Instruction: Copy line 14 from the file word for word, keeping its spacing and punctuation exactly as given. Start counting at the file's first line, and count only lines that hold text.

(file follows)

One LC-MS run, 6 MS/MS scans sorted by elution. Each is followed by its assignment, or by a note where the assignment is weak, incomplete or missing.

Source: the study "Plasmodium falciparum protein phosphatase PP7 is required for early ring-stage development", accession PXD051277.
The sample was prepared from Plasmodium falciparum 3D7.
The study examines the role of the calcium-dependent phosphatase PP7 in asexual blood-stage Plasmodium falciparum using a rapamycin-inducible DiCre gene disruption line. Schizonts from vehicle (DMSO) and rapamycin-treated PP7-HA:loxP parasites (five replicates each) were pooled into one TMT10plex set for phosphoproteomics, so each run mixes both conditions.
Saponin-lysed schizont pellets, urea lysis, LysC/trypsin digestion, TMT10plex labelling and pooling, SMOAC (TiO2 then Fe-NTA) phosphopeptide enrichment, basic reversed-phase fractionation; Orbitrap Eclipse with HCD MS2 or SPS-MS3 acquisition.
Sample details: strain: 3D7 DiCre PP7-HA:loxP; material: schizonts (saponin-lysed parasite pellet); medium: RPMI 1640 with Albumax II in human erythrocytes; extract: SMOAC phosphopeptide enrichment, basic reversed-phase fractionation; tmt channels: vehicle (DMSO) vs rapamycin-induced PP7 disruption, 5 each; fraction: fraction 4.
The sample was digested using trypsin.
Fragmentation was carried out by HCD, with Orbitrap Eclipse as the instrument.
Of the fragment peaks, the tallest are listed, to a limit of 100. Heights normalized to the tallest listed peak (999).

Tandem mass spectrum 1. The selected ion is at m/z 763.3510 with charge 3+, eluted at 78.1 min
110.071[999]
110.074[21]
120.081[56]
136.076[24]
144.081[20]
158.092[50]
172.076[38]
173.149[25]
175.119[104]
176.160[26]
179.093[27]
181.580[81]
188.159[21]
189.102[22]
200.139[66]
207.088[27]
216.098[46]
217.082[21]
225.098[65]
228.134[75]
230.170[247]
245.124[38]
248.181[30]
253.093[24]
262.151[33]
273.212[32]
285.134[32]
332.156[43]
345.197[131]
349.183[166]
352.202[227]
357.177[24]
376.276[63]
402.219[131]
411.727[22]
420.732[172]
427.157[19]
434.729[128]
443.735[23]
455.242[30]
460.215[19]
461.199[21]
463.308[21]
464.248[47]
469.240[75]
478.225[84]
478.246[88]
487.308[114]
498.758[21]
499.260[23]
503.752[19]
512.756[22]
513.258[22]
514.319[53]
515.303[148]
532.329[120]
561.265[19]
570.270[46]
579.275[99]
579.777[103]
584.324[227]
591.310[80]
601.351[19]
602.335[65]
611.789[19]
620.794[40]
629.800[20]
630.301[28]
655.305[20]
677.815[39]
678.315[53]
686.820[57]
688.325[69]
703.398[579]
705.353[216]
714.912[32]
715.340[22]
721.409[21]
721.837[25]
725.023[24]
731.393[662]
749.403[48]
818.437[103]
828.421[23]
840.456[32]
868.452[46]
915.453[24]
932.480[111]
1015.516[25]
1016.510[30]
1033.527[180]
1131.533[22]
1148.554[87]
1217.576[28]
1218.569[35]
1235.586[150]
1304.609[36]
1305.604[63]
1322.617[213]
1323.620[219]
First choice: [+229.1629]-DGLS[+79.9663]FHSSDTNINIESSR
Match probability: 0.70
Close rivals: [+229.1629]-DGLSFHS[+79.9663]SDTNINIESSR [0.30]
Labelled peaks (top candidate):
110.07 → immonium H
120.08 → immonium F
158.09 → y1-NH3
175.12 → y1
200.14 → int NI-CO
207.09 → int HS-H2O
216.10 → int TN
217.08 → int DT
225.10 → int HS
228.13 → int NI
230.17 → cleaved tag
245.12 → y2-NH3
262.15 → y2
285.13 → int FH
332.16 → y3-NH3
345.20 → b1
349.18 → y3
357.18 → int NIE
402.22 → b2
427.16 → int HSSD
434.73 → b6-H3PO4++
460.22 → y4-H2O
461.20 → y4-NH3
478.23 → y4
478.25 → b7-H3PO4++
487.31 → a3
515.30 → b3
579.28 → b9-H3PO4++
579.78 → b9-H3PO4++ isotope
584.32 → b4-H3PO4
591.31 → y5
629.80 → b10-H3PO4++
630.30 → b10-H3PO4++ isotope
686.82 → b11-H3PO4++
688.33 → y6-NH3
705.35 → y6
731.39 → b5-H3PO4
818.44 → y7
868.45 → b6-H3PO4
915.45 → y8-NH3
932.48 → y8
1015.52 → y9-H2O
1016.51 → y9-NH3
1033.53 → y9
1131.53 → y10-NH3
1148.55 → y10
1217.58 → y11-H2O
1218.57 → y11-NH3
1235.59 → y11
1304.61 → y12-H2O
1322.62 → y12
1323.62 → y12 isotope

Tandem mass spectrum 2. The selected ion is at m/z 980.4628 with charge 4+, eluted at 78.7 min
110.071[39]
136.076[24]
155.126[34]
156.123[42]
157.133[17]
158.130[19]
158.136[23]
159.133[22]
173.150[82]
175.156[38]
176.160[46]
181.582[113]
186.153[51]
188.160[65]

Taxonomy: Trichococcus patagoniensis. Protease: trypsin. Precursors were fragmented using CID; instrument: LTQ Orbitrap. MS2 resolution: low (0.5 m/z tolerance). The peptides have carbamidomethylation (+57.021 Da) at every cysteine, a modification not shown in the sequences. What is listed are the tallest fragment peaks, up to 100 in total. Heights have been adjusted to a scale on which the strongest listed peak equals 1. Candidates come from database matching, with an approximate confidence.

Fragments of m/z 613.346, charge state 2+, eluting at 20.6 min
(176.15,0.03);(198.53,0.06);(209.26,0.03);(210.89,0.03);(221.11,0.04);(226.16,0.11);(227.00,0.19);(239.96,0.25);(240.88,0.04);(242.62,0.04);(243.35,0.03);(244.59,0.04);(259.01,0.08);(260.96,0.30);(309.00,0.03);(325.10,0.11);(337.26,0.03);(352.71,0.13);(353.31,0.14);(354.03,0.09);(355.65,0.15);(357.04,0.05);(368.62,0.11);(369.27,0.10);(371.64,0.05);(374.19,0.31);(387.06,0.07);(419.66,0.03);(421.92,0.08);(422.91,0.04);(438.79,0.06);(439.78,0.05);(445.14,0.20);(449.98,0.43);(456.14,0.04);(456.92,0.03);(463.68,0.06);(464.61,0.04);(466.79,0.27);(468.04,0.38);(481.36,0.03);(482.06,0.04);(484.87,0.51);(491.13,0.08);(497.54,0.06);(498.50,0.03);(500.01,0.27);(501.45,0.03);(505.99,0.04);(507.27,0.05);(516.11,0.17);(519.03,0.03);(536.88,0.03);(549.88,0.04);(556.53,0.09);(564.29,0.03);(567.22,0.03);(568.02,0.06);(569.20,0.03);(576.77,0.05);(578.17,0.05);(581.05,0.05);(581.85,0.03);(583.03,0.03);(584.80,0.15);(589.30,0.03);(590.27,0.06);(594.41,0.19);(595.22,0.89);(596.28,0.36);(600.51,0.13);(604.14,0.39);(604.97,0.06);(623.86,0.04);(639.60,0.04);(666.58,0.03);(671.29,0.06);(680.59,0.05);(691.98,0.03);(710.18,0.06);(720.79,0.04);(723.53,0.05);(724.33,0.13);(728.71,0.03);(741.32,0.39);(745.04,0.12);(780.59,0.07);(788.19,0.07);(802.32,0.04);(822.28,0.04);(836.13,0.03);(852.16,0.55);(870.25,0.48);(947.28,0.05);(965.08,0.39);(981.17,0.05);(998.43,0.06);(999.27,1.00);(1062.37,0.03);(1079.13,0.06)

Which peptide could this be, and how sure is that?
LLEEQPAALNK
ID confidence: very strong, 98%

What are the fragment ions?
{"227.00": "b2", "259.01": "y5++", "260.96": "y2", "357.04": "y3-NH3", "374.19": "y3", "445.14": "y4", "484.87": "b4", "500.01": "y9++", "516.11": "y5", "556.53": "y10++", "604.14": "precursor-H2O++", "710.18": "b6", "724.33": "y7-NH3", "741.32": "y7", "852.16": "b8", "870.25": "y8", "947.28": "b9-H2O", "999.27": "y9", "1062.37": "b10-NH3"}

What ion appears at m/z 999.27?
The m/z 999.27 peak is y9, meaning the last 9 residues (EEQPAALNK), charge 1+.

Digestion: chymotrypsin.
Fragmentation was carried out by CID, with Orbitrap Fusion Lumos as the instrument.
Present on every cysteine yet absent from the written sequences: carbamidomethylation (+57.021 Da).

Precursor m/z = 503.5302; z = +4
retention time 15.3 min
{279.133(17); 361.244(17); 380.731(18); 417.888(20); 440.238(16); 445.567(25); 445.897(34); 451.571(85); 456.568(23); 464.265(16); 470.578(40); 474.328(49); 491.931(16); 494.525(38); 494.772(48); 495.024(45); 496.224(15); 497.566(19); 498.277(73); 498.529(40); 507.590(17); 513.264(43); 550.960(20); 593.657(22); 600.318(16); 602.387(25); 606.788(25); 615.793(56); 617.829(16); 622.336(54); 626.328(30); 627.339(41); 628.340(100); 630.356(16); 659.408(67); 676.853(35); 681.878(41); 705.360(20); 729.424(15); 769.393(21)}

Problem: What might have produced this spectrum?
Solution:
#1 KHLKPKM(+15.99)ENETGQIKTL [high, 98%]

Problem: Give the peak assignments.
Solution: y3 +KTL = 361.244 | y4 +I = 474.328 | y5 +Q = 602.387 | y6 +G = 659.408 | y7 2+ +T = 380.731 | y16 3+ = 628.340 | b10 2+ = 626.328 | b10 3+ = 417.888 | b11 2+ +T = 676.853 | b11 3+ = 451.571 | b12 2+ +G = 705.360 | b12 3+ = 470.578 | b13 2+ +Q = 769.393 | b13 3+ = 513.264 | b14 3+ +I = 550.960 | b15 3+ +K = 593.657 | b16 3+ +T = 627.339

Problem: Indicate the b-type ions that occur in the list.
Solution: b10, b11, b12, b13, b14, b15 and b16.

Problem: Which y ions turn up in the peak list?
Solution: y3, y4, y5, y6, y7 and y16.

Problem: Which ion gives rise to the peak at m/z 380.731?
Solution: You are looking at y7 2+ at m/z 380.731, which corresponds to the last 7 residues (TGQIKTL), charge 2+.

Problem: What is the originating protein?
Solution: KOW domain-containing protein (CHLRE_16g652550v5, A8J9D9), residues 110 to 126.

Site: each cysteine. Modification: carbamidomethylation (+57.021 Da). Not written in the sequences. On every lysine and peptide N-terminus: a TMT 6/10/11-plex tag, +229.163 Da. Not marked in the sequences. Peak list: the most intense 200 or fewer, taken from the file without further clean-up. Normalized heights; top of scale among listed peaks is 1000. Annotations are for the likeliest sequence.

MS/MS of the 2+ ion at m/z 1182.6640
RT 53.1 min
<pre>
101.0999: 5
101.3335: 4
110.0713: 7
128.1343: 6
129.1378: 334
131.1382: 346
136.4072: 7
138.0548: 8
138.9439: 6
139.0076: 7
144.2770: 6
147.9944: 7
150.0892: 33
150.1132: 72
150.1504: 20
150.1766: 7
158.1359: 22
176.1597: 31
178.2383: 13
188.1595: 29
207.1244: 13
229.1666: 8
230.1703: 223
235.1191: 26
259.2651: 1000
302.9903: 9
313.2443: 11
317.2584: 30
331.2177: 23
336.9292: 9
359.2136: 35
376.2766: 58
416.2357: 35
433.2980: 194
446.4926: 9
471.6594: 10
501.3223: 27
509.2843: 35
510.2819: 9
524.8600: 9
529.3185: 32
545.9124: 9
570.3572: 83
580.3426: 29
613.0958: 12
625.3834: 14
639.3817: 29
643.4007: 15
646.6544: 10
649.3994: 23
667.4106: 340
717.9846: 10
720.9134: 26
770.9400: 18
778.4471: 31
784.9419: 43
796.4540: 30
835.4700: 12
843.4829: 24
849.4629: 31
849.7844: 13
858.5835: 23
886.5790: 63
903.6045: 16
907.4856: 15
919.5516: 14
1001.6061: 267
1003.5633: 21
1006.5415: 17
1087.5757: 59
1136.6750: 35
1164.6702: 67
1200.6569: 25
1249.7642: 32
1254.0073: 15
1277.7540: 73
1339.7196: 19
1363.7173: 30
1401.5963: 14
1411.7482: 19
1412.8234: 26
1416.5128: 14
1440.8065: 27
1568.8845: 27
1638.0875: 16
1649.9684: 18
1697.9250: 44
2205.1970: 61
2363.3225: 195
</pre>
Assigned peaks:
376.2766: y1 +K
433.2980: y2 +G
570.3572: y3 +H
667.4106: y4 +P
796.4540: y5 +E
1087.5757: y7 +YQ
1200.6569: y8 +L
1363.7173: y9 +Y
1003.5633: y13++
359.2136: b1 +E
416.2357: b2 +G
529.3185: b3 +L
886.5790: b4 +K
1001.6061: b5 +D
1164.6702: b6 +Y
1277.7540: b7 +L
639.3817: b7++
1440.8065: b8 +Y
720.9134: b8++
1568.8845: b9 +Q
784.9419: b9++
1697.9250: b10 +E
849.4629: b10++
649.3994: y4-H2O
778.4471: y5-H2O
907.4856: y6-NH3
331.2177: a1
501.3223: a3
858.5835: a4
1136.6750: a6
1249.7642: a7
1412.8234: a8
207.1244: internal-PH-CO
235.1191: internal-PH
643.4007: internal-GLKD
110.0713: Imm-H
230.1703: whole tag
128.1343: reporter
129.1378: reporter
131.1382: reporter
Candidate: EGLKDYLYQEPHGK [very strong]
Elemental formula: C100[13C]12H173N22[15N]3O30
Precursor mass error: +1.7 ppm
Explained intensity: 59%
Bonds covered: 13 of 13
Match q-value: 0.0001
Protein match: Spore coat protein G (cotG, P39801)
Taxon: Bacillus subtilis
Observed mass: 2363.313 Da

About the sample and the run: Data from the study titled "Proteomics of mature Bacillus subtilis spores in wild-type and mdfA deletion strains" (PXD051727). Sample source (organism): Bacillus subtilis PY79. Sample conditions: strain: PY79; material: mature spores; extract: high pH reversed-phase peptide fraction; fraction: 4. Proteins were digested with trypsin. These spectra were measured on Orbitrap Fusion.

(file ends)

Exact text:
136.076[24]